It’s often hard for me to write about different versions of “Dark Star”; while almost every version of “Dark Star” (at least up until 1991 or so) is immense in its own way, it’s lumbering lengths and different styles, jams and textures become hard to keep track of, so much that they often blend together in memory (at least for me). Hoo boy, not his one. About two and a half weeks earlier, “Dark Star” had been busted out for the first time in five years at the band’s second of two nights at the Hampton Coliseum (both shows beautifully captured on the Formerly The Warlocks boxed set), so it was a pretty big deal when this version washed over the crowd. Miami was not only blessed with only the second version of the tour, but arguably the best post-1978 version ever. The song begins normally (or at least as normally as a “Dark Star” can be described), with the band riffing on the main theme, and Jerry singing the first few couples of verses (though his previously mentioned ragged vocals make the song creepier than usual). At around 8:29, Brent punches in with piercing chime effects, an ominous preview of what’s to come. The true eeriness comes around the 16-minute mark, when the second verse comes into play. After this, “Dark Star” truly becomes ‘dark.’ This is ‘River Styx soundtrack’ shit right here, not to be handled lightly. It’s not a polished version. It isn’t as thought out or as tight as 8/27/1972 or 9/21/72 or 10/18/74. It never coalesces into a truly tuneful rendition at any point. And yet, this “Dark Star” totally succeeds as a mood piece, conjuring an almost demonic soundscape, with each member playing their part in its construction. If you’ve ever seen the movie Event Horizon – about a rip into the space continuum that allows for a rescue ship to be possessed by a demonic force, killing its crew – this version could easily be its soundtrack. (To make matters all the more creepy, that movie has a character named Weir for its leader, a position Bob had acclimated to once Jerry’s health really plateaued.)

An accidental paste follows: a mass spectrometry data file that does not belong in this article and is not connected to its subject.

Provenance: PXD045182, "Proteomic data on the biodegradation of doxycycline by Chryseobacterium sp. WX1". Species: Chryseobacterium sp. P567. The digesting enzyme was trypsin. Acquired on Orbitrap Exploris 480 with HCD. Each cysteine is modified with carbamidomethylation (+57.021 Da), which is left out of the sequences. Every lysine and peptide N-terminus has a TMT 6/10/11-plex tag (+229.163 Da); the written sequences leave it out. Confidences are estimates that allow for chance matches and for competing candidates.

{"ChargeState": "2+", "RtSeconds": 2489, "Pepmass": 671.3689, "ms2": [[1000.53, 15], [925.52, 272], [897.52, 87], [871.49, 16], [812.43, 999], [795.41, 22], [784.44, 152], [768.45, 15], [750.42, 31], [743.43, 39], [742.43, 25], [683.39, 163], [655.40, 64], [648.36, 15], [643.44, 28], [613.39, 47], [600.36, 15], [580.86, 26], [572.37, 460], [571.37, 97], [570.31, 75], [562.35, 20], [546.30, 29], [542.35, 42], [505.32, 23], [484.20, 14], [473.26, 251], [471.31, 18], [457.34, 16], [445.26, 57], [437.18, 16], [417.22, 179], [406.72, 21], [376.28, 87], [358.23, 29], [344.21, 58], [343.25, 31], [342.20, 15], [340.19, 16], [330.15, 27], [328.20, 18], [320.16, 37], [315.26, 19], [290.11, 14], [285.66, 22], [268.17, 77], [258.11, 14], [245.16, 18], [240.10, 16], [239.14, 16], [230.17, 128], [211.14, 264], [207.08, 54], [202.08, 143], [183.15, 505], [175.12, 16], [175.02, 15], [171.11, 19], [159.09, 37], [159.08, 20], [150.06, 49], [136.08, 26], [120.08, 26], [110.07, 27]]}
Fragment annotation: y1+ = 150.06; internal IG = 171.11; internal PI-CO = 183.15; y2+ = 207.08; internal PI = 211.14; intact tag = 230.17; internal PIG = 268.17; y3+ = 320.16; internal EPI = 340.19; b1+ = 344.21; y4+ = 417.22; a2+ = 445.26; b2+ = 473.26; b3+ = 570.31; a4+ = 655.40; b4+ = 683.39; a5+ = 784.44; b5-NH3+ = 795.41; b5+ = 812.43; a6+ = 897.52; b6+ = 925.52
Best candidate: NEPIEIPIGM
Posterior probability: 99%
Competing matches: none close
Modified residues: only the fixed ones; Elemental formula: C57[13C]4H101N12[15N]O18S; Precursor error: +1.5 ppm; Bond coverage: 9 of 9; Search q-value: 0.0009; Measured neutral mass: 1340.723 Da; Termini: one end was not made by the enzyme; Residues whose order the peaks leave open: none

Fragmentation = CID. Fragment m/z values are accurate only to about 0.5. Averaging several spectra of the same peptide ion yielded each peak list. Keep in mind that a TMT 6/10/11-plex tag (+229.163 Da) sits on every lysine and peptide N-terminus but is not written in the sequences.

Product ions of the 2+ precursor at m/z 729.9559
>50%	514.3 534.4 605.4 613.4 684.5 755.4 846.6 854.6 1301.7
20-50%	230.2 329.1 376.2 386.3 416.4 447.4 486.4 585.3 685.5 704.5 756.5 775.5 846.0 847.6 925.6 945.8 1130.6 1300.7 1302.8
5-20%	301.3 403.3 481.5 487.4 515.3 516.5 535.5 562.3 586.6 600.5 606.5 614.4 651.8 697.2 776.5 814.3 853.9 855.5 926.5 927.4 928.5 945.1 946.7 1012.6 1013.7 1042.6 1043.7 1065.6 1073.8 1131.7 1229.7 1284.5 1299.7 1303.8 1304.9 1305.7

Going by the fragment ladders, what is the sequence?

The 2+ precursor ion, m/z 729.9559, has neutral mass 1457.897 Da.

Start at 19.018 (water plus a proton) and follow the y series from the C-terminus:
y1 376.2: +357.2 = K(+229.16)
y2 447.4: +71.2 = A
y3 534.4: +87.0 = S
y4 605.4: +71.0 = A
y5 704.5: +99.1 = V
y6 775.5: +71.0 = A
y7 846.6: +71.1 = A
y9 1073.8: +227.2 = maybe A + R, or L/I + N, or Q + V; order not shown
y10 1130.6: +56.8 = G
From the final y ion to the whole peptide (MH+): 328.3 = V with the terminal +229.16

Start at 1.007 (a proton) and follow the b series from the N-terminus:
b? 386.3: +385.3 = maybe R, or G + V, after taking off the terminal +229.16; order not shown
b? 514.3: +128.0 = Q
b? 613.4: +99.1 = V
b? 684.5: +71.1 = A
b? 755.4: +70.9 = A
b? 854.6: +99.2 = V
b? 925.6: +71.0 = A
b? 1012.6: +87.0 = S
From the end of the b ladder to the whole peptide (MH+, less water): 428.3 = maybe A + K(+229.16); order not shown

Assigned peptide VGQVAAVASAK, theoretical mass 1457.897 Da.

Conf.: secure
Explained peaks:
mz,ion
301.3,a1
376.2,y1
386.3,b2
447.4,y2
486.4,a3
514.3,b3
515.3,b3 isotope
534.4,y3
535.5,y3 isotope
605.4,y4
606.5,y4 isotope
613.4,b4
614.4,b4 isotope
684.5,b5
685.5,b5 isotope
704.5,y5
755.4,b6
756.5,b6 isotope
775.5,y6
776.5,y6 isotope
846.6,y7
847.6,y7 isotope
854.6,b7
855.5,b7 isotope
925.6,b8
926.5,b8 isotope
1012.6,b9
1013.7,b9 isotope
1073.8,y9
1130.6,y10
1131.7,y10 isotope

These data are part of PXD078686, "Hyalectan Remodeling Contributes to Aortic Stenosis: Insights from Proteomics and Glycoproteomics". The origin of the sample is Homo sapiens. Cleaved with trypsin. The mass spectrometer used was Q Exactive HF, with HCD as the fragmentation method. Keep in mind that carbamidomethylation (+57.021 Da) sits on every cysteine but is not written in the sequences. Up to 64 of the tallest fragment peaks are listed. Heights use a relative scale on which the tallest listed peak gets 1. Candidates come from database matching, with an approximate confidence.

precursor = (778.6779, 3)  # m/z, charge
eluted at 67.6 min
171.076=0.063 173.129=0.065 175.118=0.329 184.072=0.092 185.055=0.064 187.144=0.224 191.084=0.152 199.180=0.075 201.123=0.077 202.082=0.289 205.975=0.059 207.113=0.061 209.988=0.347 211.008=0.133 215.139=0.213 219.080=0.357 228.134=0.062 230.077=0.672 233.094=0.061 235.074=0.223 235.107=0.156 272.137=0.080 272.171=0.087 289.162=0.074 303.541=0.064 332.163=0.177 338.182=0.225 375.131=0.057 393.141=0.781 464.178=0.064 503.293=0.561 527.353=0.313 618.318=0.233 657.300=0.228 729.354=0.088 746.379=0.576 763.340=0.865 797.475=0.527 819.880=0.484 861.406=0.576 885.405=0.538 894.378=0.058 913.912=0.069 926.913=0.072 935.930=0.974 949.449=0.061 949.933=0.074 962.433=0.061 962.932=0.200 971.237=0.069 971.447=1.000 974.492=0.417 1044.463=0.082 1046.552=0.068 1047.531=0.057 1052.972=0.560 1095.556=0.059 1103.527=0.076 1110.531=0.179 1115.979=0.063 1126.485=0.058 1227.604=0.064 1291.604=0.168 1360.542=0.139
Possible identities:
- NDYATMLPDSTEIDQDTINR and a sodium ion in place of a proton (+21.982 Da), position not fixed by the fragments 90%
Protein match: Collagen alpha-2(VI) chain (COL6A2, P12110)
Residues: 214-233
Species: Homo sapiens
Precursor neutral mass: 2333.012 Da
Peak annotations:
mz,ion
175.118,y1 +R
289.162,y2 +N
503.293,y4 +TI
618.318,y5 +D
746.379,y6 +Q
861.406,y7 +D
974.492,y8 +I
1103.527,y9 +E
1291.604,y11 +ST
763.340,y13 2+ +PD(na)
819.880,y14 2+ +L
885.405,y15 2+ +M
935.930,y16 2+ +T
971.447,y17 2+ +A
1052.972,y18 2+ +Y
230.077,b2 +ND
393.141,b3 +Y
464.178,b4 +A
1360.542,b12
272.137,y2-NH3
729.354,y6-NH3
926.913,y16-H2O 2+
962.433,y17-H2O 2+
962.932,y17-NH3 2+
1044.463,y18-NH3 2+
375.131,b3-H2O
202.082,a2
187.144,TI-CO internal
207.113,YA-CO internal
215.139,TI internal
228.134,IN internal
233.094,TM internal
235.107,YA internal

I have to admit, I would’ve loved if somehow, by some odd turn of events, this “Dark Star” segued into something like “Sugar Magnolia” or (as on Sunshine Daydream), “El Paso,” just for the sheer mind-fuckery of it all in terms of mood and atmosphere. That said, the band was probably just as overwhelmed as the audience was, leading Bill and Mickey to hold down the fort with the usual “Drums” piece. Things aren’t getting done getting really, really fucking weird, though, with “Space” retaining the most frightening elements of “Dark Star.” The reviews on the Internet Archive (a.k.a. The Mecca for Dead Collectors) mention how large swaths of the audience – no doubt on some form of a hallucinogen or another) – departed the arena, looks of sheer terror plastered on their faces. It was a dark ride, and some Deadheads just wanted off. The tempo, if not the mood, brightens significantly as “Space” fades into “The Wheel,” which is a solid if not top shelf rendition. The typically gorgeous “Stella Blue” follows, Jerry singing and playing with all the sensitivity in the world, leading into a raucous “Not Fade Away” that finally gives the crowd much needed relief from the ‘arsenic and hellfire’ trip they’ve been on.
The show ends with a touching “We Bid You Goodnight,” a song that serves two masters: on the one hand, it’s a celebratory farewell as a brother bids his kin a safe journey into the arms of the Lord, complete with close harmonies and handclaps. However, with all the ensuing chaos established by the second half of the show, I often envision “We Bid You Goodnight” sung by those unaware of what had occurred previously, with the rest of the show being some freakish deathbed fever dream by the departing brother.
It is not every day I am this bowled over by the atmosphere of a live concert. With live recordings, I close my eyes and imagine myself in the communal glow of the crowd, which adds warmth, comfort and excitement no matter what I’m listening to. Not this show, by any means. I listen to this show and see myself running for the exits. I’ve not even been high listening to this show, nor did I need to be: it’s a trip without actually having to take one.
This show is available in pristine sound on the 80-cd 30 Trips Around The Sun boxed set.